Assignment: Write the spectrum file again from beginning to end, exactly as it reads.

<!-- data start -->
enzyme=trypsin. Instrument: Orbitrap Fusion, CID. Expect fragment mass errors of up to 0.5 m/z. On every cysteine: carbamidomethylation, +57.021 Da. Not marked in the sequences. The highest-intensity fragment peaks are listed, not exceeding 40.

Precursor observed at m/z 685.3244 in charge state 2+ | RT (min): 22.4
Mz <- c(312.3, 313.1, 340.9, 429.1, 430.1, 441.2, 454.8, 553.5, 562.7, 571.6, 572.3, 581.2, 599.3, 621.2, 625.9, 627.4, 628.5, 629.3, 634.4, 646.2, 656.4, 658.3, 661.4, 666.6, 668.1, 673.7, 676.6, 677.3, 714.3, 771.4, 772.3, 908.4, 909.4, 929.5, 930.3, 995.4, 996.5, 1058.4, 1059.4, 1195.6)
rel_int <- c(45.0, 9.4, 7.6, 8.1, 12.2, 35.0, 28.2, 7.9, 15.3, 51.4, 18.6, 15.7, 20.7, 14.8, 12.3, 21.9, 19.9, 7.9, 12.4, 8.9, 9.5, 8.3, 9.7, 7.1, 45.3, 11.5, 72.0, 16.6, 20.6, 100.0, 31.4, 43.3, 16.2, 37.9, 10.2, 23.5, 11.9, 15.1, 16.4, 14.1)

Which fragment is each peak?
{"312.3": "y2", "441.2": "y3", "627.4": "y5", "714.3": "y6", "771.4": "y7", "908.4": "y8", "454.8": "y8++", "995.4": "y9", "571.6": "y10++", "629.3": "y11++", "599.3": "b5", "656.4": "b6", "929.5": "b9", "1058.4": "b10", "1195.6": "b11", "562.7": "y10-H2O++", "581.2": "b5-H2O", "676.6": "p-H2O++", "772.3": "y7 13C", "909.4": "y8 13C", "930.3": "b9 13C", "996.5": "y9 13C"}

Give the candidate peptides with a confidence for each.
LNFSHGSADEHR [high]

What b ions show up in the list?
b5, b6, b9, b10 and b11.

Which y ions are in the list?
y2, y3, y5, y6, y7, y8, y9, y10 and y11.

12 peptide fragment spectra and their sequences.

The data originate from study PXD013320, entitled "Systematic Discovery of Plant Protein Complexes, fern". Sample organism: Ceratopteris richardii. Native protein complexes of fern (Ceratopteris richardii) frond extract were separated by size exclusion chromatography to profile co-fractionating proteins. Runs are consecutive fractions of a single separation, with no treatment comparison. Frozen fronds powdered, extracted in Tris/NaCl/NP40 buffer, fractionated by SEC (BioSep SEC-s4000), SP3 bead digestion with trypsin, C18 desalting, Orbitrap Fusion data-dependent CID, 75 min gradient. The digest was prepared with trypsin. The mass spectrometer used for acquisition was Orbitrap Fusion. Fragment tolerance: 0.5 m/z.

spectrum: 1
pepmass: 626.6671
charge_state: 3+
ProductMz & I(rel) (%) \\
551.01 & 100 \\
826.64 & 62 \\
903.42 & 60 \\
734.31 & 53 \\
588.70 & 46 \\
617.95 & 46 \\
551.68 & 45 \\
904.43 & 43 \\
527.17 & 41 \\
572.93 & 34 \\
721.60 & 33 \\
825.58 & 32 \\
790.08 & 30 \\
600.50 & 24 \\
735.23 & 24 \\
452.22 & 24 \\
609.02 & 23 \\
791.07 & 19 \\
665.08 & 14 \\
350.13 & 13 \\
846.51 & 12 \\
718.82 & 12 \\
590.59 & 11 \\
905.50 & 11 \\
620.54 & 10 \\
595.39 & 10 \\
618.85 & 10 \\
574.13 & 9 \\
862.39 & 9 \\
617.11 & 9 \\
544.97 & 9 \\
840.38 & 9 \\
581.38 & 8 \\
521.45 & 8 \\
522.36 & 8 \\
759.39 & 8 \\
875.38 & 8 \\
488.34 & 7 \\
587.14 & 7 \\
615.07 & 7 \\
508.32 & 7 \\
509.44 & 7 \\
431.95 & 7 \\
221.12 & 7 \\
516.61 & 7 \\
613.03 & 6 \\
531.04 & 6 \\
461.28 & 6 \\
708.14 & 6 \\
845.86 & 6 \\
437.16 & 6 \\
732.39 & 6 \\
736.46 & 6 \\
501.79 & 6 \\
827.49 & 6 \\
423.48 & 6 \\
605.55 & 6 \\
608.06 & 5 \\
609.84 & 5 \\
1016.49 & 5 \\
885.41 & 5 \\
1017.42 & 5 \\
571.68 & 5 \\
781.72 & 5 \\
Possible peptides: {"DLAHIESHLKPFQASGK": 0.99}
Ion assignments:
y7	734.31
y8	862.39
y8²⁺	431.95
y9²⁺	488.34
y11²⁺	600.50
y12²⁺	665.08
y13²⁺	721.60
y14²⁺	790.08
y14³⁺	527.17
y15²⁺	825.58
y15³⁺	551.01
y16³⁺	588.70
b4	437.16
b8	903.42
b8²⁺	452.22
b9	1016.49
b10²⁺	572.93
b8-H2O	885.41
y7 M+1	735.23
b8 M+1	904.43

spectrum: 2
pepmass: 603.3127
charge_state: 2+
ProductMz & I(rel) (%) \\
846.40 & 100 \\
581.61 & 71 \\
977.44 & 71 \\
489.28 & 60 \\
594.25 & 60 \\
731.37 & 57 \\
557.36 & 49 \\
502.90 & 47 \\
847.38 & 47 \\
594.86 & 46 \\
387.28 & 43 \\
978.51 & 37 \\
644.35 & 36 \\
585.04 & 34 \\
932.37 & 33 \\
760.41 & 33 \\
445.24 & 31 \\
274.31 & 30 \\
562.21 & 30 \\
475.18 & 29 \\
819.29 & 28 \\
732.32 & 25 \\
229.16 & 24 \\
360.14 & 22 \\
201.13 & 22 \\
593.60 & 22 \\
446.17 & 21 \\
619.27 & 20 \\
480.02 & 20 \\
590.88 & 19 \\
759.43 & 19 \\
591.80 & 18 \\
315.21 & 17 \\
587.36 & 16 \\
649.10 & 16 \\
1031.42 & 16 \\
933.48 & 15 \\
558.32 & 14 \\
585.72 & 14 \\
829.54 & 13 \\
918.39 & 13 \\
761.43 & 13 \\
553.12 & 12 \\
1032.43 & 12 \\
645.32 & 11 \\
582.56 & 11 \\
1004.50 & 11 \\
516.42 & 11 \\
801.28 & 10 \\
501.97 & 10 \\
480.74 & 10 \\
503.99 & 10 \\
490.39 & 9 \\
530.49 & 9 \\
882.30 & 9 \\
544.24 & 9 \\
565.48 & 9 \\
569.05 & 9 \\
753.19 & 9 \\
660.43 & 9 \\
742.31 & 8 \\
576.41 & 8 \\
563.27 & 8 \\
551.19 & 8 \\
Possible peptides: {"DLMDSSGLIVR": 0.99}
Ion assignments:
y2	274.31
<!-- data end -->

enzyme=trypsin. Instrument: Orbitrap Fusion, CID. Expect fragment mass errors of up to 0.5 m/z. On every cysteine: carbamidomethylation, +57.021 Da. Not marked in the sequences. The highest-intensity fragment peaks are listed, not exceeding 40.

Precursor observed at m/z 685.3244 in charge state 2+ | RT (min): 22.4
Mz <- c(312.3, 313.1, 340.9, 429.1, 430.1, 441.2, 454.8, 553.5, 562.7, 571.6, 572.3, 581.2, 599.3, 621.2, 625.9, 627.4, 628.5, 629.3, 634.4, 646.2, 656.4, 658.3, 661.4, 666.6, 668.1, 673.7, 676.6, 677.3, 714.3, 771.4, 772.3, 908.4, 909.4, 929.5, 930.3, 995.4, 996.5, 1058.4, 1059.4, 1195.6)
rel_int <- c(45.0, 9.4, 7.6, 8.1, 12.2, 35.0, 28.2, 7.9, 15.3, 51.4, 18.6, 15.7, 20.7, 14.8, 12.3, 21.9, 19.9, 7.9, 12.4, 8.9, 9.5, 8.3, 9.7, 7.1, 45.3, 11.5, 72.0, 16.6, 20.6, 100.0, 31.4, 43.3, 16.2, 37.9, 10.2, 23.5, 11.9, 15.1, 16.4, 14.1)

Which fragment is each peak?
{"312.3": "y2", "441.2": "y3", "627.4": "y5", "714.3": "y6", "771.4": "y7", "908.4": "y8", "454.8": "y8++", "995.4": "y9", "571.6": "y10++", "629.3": "y11++", "599.3": "b5", "656.4": "b6", "929.5": "b9", "1058.4": "b10", "1195.6": "b11", "562.7": "y10-H2O++", "581.2": "b5-H2O", "676.6": "p-H2O++", "772.3": "y7 13C", "909.4": "y8 13C", "930.3": "b9 13C", "996.5": "y9 13C"}

Give the candidate peptides with a confidence for each.
LNFSHGSADEHR [high]

What b ions show up in the list?
b5, b6, b9, b10 and b11.

Which y ions are in the list?
y2, y3, y5, y6, y7, y8, y9, y10 and y11.

12 peptide fragment spectra and their sequences.

The data originate from study PXD013320, entitled "Systematic Discovery of Plant Protein Complexes, fern". Sample organism: Ceratopteris richardii. Native protein complexes of fern (Ceratopteris richardii) frond extract were separated by size exclusion chromatography to profile co-fractionating proteins. Runs are consecutive fractions of a single separation, with no treatment comparison. Frozen fronds powdered, extracted in Tris/NaCl/NP40 buffer, fractionated by SEC (BioSep SEC-s4000), SP3 bead digestion with trypsin, C18 desalting, Orbitrap Fusion data-dependent CID, 75 min gradient. The digest was prepared with trypsin. The mass spectrometer used for acquisition was Orbitrap Fusion. Fragment tolerance: 0.5 m/z.

spectrum: 1
pepmass: 626.6671
charge_state: 3+
ProductMz & I(rel) (%) \\
551.01 & 100 \\
826.64 & 62 \\
903.42 & 60 \\
734.31 & 53 \\
588.70 & 46 \\
617.95 & 46 \\
551.68 & 45 \\
904.43 & 43 \\
527.17 & 41 \\
572.93 & 34 \\
721.60 & 33 \\
825.58 & 32 \\
790.08 & 30 \\
600.50 & 24 \\
735.23 & 24 \\
452.22 & 24 \\
609.02 & 23 \\
791.07 & 19 \\
665.08 & 14 \\
350.13 & 13 \\
846.51 & 12 \\
718.82 & 12 \\
590.59 & 11 \\
905.50 & 11 \\
620.54 & 10 \\
595.39 & 10 \\
618.85 & 10 \\
574.13 & 9 \\
862.39 & 9 \\
617.11 & 9 \\
544.97 & 9 \\
840.38 & 9 \\
581.38 & 8 \\
521.45 & 8 \\
522.36 & 8 \\
759.39 & 8 \\
875.38 & 8 \\
488.34 & 7 \\
587.14 & 7 \\
615.07 & 7 \\
508.32 & 7 \\
509.44 & 7 \\
431.95 & 7 \\
221.12 & 7 \\
516.61 & 7 \\
613.03 & 6 \\
531.04 & 6 \\
461.28 & 6 \\
708.14 & 6 \\
845.86 & 6 \\
437.16 & 6 \\
732.39 & 6 \\
736.46 & 6 \\
501.79 & 6 \\
827.49 & 6 \\
423.48 & 6 \\
605.55 & 6 \\
608.06 & 5 \\
609.84 & 5 \\
1016.49 & 5 \\
885.41 & 5 \\
1017.42 & 5 \\
571.68 & 5 \\
781.72 & 5 \\
Possible peptides: {"DLAHIESHLKPFQASGK": 0.99}
Ion assignments:
y7	734.31
y8	862.39
y8²⁺	431.95
y9²⁺	488.34
y11²⁺	600.50
y12²⁺	665.08
y13²⁺	721.60
y14²⁺	790.08
y14³⁺	527.17
y15²⁺	825.58
y15³⁺	551.01
y16³⁺	588.70
b4	437.16
b8	903.42
b8²⁺	452.22
b9	1016.49
b10²⁺	572.93
b8-H2O	885.41
y7 M+1	735.23
b8 M+1	904.43

spectrum: 2
pepmass: 603.3127
charge_state: 2+
ProductMz & I(rel) (%) \\
846.40 & 100 \\
581.61 & 71 \\
977.44 & 71 \\
489.28 & 60 \\
594.25 & 60 \\
731.37 & 57 \\
557.36 & 49 \\
502.90 & 47 \\
847.38 & 47 \\
594.86 & 46 \\
387.28 & 43 \\
978.51 & 37 \\
644.35 & 36 \\
585.04 & 34 \\
932.37 & 33 \\
760.41 & 33 \\
445.24 & 31 \\
274.31 & 30 \\
562.21 & 30 \\
475.18 & 29 \\
819.29 & 28 \\
732.32 & 25 \\
229.16 & 24 \\
360.14 & 22 \\
201.13 & 22 \\
593.60 & 22 \\
446.17 & 21 \\
619.27 & 20 \\
480.02 & 20 \\
590.88 & 19 \\
759.43 & 19 \\
591.80 & 18 \\
315.21 & 17 \\
587.36 & 16 \\
649.10 & 16 \\
1031.42 & 16 \\
933.48 & 15 \\
558.32 & 14 \\
585.72 & 14 \\
829.54 & 13 \\
918.39 & 13 \\
761.43 & 13 \\
553.12 & 12 \\
1032.43 & 12 \\
645.32 & 11 \\
582.56 & 11 \\
1004.50 & 11 \\
516.42 & 11 \\
801.28 & 10 \\
501.97 & 10 \\
480.74 & 10 \\
503.99 & 10 \\
490.39 & 9 \\
530.49 & 9 \\
882.30 & 9 \\
544.24 & 9 \\
565.48 & 9 \\
569.05 & 9 \\
753.19 & 9 \\
660.43 & 9 \\
742.31 & 8 \\
576.41 & 8 \\
563.27 & 8 \\
551.19 & 8 \\
Possible peptides: {"DLMDSSGLIVR": 0.99}
Ion assignments:
y2	274.31